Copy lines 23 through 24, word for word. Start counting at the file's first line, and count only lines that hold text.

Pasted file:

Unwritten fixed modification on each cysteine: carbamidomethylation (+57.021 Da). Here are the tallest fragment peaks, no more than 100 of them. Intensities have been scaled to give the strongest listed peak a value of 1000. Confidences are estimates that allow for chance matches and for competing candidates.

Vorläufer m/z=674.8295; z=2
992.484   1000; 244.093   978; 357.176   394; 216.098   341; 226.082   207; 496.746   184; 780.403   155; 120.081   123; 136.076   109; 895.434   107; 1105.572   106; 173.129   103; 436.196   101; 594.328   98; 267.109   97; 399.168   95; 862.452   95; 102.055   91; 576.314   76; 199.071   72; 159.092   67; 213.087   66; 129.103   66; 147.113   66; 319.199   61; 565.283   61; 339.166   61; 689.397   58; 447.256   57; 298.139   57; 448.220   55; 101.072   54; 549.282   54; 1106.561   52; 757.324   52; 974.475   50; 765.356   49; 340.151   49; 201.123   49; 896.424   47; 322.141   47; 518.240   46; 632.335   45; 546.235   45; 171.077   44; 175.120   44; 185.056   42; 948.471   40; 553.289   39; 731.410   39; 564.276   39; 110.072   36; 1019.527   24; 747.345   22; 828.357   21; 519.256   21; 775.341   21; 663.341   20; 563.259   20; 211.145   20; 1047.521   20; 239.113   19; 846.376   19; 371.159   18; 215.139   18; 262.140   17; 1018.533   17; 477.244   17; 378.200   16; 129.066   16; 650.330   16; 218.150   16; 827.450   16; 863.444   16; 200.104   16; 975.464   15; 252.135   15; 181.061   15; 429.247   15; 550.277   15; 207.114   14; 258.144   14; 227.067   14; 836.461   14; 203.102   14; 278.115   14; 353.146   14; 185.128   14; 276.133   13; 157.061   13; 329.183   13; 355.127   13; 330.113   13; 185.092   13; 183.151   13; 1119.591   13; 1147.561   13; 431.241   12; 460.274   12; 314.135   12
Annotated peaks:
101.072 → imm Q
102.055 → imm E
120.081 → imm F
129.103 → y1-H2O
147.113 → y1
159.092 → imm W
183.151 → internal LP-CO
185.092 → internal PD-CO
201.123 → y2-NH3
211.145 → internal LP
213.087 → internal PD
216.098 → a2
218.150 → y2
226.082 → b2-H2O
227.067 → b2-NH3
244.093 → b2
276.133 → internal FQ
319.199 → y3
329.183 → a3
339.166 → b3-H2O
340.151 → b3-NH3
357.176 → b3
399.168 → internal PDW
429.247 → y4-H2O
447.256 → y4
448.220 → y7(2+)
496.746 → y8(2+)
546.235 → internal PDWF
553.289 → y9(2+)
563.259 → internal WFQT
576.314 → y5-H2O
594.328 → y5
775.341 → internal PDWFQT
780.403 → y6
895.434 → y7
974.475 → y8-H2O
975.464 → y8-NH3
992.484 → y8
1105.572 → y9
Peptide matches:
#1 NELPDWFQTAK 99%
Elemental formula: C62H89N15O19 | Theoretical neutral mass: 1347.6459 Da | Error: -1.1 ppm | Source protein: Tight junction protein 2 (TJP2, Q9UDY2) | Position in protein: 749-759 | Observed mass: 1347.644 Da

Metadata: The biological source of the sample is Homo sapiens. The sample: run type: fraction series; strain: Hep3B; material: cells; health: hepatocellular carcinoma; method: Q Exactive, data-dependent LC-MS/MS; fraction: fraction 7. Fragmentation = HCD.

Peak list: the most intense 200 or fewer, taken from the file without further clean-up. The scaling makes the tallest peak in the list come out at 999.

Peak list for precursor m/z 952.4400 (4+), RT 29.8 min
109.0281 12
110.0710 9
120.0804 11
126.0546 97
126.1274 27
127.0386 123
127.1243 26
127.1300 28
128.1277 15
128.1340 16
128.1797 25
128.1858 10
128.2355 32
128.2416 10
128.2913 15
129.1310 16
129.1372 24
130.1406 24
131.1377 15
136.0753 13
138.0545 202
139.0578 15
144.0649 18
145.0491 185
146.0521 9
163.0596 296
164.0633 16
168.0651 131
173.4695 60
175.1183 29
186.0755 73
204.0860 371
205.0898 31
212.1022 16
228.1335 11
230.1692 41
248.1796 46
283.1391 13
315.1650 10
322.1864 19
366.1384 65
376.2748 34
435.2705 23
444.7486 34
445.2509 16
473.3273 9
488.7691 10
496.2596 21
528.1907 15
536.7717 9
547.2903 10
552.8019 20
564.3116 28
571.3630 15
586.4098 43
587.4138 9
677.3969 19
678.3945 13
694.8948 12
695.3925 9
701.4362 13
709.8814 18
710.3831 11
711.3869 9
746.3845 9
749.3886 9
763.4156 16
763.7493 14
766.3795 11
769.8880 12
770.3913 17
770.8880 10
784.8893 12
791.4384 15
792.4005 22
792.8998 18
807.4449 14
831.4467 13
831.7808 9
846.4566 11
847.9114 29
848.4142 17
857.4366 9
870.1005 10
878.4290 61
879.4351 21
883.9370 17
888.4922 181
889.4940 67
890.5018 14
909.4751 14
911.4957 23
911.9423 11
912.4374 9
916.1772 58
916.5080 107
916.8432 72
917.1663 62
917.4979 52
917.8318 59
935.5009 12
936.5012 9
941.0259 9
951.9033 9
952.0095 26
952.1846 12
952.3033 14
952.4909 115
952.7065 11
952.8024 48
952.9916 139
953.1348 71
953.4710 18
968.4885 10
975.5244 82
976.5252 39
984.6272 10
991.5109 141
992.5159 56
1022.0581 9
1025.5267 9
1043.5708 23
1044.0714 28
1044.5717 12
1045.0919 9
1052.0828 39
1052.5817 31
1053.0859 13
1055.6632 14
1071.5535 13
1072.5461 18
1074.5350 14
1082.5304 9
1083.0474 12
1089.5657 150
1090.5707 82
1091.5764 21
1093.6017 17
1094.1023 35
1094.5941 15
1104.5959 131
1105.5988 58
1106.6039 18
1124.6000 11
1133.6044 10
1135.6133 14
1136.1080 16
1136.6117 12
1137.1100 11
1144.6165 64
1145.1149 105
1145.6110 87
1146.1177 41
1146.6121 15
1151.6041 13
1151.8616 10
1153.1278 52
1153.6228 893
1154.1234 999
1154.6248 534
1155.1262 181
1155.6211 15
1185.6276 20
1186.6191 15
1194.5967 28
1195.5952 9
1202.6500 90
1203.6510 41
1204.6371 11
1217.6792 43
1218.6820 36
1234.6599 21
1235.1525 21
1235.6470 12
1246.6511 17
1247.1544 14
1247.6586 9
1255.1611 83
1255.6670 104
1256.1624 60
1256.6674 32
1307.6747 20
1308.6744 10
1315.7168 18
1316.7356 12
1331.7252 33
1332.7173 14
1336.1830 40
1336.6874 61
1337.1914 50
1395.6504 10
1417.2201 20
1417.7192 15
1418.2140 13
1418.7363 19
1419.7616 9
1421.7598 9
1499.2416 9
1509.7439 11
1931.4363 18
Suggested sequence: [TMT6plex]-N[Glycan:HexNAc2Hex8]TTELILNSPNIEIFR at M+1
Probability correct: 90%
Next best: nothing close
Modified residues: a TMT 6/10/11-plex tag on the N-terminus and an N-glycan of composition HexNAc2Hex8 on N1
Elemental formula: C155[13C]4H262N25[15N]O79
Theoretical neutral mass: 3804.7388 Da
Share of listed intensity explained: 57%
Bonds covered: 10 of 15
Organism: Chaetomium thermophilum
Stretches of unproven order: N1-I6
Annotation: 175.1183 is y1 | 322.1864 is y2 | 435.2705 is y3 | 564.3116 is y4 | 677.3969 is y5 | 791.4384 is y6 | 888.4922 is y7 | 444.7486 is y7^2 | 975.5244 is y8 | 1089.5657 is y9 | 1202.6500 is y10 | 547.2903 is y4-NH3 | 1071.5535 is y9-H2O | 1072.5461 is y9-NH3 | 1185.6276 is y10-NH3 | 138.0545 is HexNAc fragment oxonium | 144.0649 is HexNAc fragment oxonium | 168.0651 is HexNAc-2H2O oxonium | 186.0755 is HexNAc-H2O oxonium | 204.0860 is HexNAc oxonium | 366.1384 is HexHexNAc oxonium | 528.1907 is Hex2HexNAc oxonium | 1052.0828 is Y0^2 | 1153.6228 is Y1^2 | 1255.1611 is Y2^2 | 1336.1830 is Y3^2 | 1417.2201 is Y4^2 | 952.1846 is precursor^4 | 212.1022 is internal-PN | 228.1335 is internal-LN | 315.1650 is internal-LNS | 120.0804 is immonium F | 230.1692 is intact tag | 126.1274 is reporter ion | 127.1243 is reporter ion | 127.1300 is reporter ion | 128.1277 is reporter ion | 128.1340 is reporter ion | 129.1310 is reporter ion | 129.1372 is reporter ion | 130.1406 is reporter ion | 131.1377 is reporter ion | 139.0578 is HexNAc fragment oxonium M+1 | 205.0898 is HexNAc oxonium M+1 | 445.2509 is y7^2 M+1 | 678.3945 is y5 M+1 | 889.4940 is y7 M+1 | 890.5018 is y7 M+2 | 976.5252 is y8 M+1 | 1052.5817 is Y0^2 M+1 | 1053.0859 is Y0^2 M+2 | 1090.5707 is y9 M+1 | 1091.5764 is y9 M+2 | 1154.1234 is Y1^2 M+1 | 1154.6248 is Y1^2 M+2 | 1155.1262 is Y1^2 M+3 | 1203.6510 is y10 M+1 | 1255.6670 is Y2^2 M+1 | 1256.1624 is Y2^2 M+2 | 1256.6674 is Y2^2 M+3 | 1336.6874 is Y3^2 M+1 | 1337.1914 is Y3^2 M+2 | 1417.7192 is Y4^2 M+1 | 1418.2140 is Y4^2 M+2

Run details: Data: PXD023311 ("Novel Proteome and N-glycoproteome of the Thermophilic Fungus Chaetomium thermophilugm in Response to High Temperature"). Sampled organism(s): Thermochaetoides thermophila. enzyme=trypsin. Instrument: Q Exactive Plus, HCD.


329.183 → a3
339.166 → b3-H2O